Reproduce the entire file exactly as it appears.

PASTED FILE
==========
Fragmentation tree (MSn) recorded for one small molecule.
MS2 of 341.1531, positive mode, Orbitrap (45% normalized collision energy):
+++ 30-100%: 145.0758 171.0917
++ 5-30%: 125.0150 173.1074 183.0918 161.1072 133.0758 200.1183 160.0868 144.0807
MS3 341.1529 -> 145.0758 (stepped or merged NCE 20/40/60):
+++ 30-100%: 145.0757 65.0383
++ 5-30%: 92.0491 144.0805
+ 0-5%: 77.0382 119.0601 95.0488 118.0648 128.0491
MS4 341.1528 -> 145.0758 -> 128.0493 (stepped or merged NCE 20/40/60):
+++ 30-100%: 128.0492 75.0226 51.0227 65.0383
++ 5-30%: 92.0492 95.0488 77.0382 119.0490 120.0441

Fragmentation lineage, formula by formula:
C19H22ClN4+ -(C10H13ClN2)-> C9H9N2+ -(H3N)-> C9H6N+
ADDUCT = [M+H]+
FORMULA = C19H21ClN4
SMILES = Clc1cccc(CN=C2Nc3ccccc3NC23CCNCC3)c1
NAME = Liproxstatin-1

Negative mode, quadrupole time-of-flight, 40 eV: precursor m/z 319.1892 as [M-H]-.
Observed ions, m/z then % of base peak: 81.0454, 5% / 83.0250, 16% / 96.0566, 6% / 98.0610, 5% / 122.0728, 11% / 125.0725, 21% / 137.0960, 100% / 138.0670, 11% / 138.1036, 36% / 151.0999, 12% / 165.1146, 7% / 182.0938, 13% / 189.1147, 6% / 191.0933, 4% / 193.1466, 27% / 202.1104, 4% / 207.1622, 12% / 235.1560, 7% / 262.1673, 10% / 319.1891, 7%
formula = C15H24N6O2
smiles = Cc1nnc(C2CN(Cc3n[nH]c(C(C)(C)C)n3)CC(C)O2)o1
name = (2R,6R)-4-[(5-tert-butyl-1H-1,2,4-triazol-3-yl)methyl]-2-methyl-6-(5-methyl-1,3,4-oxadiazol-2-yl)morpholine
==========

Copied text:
Fragmentation tree (MSn) recorded for one small molecule.
MS2 of 341.1531, positive mode, Orbitrap (45% normalized collision energy):
+++ 30-100%: 145.0758 171.0917
++ 5-30%: 125.0150 173.1074 183.0918 161.1072 133.0758 200.1183 160.0868 144.0807
MS3 341.1529 -> 145.0758 (stepped or merged NCE 20/40/60):
+++ 30-100%: 145.0757 65.0383
++ 5-30%: 92.0491 144.0805
+ 0-5%: 77.0382 119.0601 95.0488 118.0648 128.0491
MS4 341.1528 -> 145.0758 -> 128.0493 (stepped or merged NCE 20/40/60):
+++ 30-100%: 128.0492 75.0226 51.0227 65.0383
++ 5-30%: 92.0492 95.0488 77.0382 119.0490 120.0441

Fragmentation lineage, formula by formula:
C19H22ClN4+ -(C10H13ClN2)-> C9H9N2+ -(H3N)-> C9H6N+
ADDUCT = [M+H]+
FORMULA = C19H21ClN4
SMILES = Clc1cccc(CN=C2Nc3ccccc3NC23CCNCC3)c1
NAME = Liproxstatin-1

Negative mode, quadrupole time-of-flight, 40 eV: precursor m/z 319.1892 as [M-H]-.
Observed ions, m/z then % of base peak: 81.0454, 5% / 83.0250, 16% / 96.0566, 6% / 98.0610, 5% / 122.0728, 11% / 125.0725, 21% / 137.0960, 100% / 138.0670, 11% / 138.1036, 36% / 151.0999, 12% / 165.1146, 7% / 182.0938, 13% / 189.1147, 6% / 191.0933, 4% / 193.1466, 27% / 202.1104, 4% / 207.1622, 12% / 235.1560, 7% / 262.1673, 10% / 319.1891, 7%
formula = C15H24N6O2
smiles = Cc1nnc(C2CN(Cc3n[nH]c(C(C)(C)C)n3)CC(C)O2)o1
name = (2R,6R)-4-[(5-tert-butyl-1H-1,2,4-triazol-3-yl)methyl]-2-methyl-6-(5-methyl-1,3,4-oxadiazol-2-yl)morpholine